As usual, one of us econ geek bloggers asks a question, and then the other econ geek bloggers have to respond in ways that show how smart we are. I hope I am not misrepresenting him, but Bryan Caplan is basically saying, "Austrians claim you can't model the future with probability distributions. But I am still waiting for an Austrian to model the future with probability distributions to clarify their claim."
Tyler Cowen and Arnold Kling have the right instinct--namely, Caplan is being goofy--but they get into all sorts of sophisticated examples and analyses. No, the Kirznerian point is quite basic; you don't need to look at derivatives markets to see its implications.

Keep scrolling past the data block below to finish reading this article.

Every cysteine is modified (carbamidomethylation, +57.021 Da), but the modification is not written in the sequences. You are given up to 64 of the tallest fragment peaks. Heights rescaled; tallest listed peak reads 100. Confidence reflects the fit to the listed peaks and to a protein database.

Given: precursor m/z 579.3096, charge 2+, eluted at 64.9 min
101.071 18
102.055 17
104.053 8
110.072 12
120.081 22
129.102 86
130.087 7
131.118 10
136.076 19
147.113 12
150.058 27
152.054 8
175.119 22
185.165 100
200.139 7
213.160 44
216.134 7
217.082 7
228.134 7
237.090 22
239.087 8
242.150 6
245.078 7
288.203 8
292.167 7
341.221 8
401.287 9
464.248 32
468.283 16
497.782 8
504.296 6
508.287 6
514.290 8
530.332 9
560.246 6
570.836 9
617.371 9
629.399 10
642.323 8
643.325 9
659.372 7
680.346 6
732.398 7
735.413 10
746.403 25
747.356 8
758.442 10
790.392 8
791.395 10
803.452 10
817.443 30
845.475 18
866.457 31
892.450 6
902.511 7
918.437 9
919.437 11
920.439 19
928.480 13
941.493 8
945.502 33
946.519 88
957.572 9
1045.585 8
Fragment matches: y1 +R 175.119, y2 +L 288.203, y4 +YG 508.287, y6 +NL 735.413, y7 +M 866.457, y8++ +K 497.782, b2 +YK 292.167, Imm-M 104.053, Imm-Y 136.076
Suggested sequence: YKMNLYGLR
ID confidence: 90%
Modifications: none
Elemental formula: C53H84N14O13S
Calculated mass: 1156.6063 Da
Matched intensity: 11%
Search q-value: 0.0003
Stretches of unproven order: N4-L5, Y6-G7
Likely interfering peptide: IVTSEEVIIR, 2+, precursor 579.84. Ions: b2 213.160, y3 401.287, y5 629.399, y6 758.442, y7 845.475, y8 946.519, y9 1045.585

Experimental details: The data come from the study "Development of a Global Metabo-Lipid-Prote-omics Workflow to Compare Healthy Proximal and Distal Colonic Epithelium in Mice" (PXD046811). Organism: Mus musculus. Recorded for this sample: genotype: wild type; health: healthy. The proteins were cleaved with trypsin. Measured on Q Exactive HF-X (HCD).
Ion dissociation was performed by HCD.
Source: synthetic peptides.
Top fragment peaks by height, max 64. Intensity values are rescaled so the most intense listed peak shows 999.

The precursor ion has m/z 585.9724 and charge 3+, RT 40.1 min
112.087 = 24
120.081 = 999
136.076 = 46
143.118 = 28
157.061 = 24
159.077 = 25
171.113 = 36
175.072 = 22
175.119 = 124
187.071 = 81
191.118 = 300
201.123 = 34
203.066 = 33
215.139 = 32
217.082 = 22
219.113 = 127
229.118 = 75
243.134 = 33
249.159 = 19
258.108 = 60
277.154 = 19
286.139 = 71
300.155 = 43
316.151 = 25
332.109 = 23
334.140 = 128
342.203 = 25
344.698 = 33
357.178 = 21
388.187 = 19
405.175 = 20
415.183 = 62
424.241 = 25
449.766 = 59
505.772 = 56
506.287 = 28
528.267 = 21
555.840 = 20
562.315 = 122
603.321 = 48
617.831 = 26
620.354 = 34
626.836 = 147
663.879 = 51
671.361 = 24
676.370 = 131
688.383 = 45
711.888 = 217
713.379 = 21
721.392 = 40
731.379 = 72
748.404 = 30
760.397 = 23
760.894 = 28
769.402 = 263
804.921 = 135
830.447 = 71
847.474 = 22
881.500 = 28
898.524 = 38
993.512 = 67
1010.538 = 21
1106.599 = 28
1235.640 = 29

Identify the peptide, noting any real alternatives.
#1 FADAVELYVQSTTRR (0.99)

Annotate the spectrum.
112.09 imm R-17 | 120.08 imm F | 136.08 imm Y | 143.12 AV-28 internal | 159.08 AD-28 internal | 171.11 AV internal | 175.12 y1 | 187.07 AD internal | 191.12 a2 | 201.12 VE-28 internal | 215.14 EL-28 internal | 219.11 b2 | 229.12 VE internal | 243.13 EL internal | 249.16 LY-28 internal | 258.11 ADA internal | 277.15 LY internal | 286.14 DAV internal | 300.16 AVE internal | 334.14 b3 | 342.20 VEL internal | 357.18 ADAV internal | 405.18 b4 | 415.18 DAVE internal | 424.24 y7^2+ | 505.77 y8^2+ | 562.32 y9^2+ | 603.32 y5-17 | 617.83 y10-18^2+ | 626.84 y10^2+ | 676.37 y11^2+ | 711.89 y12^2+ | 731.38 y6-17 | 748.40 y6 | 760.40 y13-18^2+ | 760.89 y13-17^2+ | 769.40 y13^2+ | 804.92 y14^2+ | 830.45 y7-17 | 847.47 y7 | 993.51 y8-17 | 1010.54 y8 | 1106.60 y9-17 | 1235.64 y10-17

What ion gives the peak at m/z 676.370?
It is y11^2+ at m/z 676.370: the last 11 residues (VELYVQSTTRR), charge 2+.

(My own, less wise-alecky answer is in the comments on Bryan's original post. HT2 Pepe for originally alerting me to this debate.)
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